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Who's Giving It A Go? 6 September 2000 Edition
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A while back I asked for those people who were working hard to get Net-related new economy businesses up and running to drop me a line.

The response was not as strong as I'd hoped -- perhaps there's a message for government there -- but I did receive some optimistic reports and I'll share some of them with readers over the next few weeks, starting today.

(Please excuse the gratuitous references to Eric Watson ;-)
Readers Say
an ex-FlyingPig responds - Ursula

Everyone seems to be making a fuss about - Dave

Have Your Say

Many of you will have seen this operation profiled on TV One's Telstra Business Programme and the various news bulletins that screened throughout the day yesterday.

It's a brave attempt by a small group of women who are trying to make a dent in the international market for needle-art using their Kiwi spirit and, according to the TV report, about $200,000 in investment capital.

I have to admit that quilting, applique and that kind of stuff isn't the sort of thing that one immediately associates with the Internet. The image of a group of Amish quilters huddled around a glowing screen trying to pretend that it's not really "technology" keeps popping into my head.

It must be said however, that the Internet is becoming a runaway passion of many in the age-gender group most likely to engage in this kind of handicraft -- so maybe these girls are smarter than Eric Watson?

Apart from a few problems with browser compatibility which I'm sure will soon be sorted, the site is reasonably effective at putting products in the face of prospective buyers. Good luck girls!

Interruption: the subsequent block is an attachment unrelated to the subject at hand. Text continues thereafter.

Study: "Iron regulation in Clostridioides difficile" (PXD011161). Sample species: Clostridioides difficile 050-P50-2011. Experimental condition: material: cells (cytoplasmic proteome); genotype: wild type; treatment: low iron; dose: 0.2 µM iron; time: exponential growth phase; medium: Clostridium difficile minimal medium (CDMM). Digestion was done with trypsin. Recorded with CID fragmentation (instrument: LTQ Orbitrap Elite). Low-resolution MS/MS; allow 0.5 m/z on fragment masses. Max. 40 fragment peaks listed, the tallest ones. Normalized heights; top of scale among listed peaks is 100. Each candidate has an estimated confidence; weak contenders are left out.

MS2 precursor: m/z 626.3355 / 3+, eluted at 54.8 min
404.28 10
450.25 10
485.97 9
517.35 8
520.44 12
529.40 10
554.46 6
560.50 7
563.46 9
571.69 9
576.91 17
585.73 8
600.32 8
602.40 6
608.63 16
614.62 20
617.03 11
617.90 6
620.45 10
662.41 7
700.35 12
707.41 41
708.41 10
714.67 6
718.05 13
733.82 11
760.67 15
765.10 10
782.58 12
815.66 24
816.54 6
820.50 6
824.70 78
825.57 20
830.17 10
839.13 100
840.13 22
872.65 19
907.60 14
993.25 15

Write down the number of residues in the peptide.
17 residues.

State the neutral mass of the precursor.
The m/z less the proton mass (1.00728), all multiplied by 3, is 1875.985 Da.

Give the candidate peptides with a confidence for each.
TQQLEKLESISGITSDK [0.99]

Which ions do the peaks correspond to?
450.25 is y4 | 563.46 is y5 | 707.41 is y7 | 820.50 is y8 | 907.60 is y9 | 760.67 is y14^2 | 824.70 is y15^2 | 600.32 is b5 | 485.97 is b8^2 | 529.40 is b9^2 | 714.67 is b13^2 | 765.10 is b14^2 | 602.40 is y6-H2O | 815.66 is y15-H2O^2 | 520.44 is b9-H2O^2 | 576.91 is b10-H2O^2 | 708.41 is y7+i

Here's another e-tail site which, while not "revolutionary" in its structure or concept, is a refreshingly different approach to connecting buyers with product.

Acting as more of a "product portal," the site isn't just another traditional online catalog and shopping cart. It isn't "in-your-face" with product offers and "special deals." There's some good information tucked away on this site and as such it's not a bad resource for would-be online shoppers.

Worth a visit if you're a shopper or an e-tailer.

Yeah, I know, I've talked about Cranium.co.nz before -- but this site really appears to be one of NZ's best Net success stories and they're getting better every day.

Last week marked the first sale to China and Richard Stockwell, the site's owner/operator says:

"I've sold CD orders to people in Africa, Europe including Russia, the Middle East, USA/Canada, Central America, Sth America, Australia and throughout Asia, although nothing yet to India. At last count I had customers in about 48 countries around the world."

"I've been selling music to people in Brazil for at least 3 years now and long before the NZ Government ever thought of opening an embassy. Also I have made my first licensing deal for one of the releases on my own in-house label to be released in the USA and this is due to come out on a Texan based label in the next few weeks. On top of this in conjunction with two European based people who live in Switzerland and Germany I am about to open a European agency for German speaking people to be able to place orders through these two sources."